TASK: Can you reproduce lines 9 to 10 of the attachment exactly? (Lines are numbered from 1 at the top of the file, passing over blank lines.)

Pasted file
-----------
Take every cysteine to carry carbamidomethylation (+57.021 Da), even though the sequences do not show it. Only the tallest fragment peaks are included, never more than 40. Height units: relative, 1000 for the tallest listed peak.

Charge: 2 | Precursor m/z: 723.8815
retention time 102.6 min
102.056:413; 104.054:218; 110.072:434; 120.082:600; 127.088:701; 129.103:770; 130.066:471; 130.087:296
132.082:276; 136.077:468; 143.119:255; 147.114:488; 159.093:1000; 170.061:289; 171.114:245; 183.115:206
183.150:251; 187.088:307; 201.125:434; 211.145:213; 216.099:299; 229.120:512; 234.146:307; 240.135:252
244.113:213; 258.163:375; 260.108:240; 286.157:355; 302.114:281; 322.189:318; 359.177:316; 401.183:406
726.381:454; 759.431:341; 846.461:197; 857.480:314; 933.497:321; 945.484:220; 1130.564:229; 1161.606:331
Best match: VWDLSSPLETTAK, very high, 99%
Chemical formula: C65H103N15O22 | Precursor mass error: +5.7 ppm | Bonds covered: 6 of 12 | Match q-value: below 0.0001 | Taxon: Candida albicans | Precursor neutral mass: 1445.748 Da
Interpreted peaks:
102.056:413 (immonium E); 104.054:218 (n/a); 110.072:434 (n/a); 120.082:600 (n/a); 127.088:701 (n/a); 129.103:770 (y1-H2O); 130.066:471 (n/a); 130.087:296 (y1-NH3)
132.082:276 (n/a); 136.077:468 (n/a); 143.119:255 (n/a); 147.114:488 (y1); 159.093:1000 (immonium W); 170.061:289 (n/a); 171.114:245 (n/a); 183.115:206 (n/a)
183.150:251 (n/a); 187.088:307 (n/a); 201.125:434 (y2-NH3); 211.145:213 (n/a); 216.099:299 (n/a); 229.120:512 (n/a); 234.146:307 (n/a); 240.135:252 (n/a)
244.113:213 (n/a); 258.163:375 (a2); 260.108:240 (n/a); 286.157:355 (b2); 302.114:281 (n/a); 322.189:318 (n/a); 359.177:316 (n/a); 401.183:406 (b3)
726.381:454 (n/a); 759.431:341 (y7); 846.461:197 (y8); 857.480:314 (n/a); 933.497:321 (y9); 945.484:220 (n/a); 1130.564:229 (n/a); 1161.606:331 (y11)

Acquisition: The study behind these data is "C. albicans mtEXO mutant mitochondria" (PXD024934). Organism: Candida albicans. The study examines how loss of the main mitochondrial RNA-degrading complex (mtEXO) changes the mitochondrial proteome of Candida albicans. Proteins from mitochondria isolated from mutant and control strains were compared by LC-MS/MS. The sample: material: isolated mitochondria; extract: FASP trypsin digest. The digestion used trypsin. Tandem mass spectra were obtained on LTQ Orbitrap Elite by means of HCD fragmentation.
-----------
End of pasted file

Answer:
Best match: VWDLSSPLETTAK, very high, 99%
Chemical formula: C65H103N15O22 | Precursor mass error: +5.7 ppm | Bonds covered: 6 of 12 | Match q-value: below 0.0001 | Taxon: Candida albicans | Precursor neutral mass: 1445.748 Da